Hashem, thank you from the bottom of our collective hearts for letting all of us see and experience this awesome day. May the tefillos we davened for Chaya Sara and her chosson continue to enable them to live a beautiful and happy life, filled with peace, love, connection and may they build a warm and loving family together.

Yes, it is true!

Mazel Tov!!

Monday, October 13, 2014

Construction Site

A friend of mine sent this to me yesterday and I feel compelled to share the inspiration with you.

I was in the car and got some inspiration and decided to write.

"The inconvenience is temporary yet the results are permanent."

I passed by a construction site with these words plastered on the fence. It made me think.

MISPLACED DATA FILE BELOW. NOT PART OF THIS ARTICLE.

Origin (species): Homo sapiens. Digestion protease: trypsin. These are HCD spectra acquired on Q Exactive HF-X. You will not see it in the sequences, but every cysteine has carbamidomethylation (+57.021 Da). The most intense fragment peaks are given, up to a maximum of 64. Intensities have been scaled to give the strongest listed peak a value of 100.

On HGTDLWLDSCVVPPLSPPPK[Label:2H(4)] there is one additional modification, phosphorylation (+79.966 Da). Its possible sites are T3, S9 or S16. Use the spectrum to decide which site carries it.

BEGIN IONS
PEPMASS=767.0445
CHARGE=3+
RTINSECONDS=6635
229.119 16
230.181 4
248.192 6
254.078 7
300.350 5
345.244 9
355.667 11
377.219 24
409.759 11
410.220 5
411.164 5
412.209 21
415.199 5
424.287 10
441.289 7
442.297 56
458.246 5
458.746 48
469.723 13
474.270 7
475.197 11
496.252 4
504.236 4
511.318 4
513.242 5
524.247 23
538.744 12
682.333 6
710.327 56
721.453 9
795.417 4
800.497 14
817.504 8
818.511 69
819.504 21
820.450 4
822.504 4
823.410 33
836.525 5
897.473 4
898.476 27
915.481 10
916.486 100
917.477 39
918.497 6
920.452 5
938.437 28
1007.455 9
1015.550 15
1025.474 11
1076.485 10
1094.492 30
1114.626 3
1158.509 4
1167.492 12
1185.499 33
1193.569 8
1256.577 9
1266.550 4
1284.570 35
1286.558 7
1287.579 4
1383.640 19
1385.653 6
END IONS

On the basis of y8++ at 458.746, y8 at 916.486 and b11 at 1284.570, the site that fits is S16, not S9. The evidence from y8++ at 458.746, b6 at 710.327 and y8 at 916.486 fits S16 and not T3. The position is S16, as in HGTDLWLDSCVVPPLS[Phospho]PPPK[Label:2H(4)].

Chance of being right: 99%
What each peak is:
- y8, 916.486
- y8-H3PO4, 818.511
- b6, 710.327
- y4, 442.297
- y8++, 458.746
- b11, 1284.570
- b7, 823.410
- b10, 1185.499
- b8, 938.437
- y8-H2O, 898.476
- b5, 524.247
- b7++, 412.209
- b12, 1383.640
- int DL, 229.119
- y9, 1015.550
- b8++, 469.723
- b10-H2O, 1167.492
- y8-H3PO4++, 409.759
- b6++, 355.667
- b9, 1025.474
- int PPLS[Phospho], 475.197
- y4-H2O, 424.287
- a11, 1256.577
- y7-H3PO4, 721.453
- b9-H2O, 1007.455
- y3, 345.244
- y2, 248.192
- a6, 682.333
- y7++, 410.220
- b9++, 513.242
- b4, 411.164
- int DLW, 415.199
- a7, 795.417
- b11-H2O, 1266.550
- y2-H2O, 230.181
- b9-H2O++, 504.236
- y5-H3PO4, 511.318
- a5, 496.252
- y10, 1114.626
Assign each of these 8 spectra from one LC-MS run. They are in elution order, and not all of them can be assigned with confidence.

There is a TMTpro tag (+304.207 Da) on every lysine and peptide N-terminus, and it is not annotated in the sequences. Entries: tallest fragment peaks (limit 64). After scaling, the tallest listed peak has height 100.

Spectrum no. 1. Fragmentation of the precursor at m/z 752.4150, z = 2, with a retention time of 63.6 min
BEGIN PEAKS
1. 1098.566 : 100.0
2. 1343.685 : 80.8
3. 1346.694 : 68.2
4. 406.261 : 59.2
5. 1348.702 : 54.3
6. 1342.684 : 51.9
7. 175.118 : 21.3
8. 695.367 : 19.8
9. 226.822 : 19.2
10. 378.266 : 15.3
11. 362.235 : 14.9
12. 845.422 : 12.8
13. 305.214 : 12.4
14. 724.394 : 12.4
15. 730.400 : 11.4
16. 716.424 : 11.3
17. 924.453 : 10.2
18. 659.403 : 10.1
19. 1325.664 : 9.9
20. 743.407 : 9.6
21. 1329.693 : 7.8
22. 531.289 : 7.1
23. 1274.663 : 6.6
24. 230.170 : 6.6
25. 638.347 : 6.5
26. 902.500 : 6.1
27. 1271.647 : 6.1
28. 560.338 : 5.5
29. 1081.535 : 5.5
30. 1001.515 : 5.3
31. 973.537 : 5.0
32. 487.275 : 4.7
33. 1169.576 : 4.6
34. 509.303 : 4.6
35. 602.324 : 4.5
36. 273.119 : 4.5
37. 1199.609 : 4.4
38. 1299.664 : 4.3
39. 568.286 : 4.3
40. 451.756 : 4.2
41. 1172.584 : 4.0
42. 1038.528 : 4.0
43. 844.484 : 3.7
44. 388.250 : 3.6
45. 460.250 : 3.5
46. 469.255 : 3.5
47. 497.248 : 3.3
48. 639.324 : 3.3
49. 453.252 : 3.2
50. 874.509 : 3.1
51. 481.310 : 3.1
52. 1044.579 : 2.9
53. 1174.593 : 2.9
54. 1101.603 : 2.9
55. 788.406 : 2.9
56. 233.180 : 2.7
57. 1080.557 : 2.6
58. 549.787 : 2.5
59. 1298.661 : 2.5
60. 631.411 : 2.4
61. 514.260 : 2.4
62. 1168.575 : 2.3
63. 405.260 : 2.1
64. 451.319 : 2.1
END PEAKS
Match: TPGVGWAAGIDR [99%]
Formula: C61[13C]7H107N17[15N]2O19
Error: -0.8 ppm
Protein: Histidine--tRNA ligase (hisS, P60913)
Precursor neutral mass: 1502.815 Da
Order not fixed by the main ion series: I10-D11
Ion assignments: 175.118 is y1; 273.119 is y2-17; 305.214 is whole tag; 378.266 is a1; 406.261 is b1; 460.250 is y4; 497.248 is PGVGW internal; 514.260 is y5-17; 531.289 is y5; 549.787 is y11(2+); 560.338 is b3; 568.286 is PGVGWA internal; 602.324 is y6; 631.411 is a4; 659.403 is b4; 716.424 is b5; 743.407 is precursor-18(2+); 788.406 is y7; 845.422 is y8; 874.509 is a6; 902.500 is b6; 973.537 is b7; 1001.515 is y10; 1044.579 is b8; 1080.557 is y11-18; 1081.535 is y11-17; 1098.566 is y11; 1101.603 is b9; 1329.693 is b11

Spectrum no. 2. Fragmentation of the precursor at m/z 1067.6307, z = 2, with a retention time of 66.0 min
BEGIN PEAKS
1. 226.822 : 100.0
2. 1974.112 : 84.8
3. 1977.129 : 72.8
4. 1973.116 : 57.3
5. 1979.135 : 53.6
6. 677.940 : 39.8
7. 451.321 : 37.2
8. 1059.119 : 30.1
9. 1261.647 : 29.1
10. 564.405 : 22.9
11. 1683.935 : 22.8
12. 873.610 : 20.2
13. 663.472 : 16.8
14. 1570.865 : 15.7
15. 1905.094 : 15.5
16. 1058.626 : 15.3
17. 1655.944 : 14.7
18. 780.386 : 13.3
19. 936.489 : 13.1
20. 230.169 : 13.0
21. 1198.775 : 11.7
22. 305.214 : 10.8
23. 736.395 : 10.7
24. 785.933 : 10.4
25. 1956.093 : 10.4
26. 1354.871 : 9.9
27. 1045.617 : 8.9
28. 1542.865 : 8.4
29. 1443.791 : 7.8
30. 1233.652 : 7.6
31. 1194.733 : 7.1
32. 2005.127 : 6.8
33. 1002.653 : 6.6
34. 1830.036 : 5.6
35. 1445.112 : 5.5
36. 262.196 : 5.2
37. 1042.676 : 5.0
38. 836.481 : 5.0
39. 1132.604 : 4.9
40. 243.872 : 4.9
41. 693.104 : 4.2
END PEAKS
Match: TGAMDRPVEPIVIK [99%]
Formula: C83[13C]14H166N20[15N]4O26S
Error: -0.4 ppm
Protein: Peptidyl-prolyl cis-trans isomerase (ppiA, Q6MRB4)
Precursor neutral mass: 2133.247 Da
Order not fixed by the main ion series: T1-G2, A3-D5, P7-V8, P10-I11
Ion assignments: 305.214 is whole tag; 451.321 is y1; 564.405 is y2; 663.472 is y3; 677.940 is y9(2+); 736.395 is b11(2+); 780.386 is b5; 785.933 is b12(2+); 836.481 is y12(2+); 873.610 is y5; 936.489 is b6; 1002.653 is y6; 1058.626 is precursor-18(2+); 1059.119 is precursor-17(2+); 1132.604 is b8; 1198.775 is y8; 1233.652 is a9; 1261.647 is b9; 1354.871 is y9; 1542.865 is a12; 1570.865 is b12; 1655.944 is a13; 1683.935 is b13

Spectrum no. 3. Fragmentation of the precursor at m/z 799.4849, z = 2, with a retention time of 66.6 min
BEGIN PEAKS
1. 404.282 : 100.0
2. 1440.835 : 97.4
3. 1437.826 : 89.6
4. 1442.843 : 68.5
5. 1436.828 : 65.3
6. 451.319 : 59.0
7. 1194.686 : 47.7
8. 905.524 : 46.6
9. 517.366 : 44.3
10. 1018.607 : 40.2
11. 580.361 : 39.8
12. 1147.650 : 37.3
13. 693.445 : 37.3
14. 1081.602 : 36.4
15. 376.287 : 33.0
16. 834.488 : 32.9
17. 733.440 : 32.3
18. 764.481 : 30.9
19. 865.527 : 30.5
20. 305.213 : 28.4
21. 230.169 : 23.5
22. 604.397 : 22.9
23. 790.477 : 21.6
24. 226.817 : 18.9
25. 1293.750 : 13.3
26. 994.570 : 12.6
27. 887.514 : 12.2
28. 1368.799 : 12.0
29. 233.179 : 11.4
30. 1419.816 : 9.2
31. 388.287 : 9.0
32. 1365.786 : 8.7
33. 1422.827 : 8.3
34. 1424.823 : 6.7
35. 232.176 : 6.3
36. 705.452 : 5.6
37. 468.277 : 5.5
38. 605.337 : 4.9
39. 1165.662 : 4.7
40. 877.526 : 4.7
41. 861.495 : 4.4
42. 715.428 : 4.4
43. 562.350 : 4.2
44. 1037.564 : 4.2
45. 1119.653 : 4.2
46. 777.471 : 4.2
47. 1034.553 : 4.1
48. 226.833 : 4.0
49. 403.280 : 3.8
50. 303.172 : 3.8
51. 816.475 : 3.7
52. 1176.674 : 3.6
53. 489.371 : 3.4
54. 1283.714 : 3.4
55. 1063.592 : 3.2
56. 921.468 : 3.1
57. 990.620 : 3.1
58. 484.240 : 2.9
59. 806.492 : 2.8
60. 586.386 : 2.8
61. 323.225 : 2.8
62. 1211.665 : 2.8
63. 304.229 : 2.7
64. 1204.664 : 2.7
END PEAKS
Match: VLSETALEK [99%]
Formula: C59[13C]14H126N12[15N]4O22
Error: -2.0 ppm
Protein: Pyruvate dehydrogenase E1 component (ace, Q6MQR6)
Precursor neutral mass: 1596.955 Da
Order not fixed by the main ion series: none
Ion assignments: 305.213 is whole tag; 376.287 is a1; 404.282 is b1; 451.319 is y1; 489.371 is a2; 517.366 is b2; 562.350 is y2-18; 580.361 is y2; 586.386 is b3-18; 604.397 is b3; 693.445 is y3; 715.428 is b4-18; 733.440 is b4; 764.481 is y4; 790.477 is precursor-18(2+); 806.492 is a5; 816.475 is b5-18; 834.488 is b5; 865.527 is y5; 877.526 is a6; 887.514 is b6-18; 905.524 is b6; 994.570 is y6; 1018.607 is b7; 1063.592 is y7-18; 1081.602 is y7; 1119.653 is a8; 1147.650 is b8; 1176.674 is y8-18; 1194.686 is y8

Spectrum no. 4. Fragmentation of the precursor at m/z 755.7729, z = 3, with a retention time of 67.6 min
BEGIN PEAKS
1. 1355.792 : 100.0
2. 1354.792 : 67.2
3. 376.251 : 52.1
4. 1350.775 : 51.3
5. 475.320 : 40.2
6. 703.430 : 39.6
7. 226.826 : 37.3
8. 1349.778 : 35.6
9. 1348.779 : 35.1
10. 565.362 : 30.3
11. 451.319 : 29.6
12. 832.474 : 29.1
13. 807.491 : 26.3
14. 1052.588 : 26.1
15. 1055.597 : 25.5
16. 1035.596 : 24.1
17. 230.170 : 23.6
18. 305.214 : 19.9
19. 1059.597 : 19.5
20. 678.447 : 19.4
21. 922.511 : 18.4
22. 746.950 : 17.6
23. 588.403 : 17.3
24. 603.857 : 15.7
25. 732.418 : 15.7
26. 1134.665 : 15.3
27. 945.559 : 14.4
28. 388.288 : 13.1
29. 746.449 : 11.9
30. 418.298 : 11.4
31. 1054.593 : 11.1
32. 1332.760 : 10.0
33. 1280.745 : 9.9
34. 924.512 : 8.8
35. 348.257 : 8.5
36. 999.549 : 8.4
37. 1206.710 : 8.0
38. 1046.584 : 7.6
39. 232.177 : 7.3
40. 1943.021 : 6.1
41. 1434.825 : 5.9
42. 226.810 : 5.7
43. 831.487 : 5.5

Yes, the pain and discomfort and anguish are only temporary.

The discomfort of working through my middos and idiosyncrasies are only temporary.

Yet the results are permanent. 

The messy construction site will be fashioned into a magnificent structure in all its splendor.

As for the pain, it will achieve its purpose. It will make me stronger and enable me to be a more committed eved Hashem and will help me reach shleimus. 

The tiny steps in working on myself will turn me into the person I aspire to be.

The discomfort is only a passing thing yet the results are permanent. This has become a motto of sorts for me.

As I go about daily life and obstacles crop up, I remember this. At first, I naturally cringe...but when I visualize the barren construction site, I smile. Because though it is hard and it hurts, the discomfort is fleeting and the results are everlasting.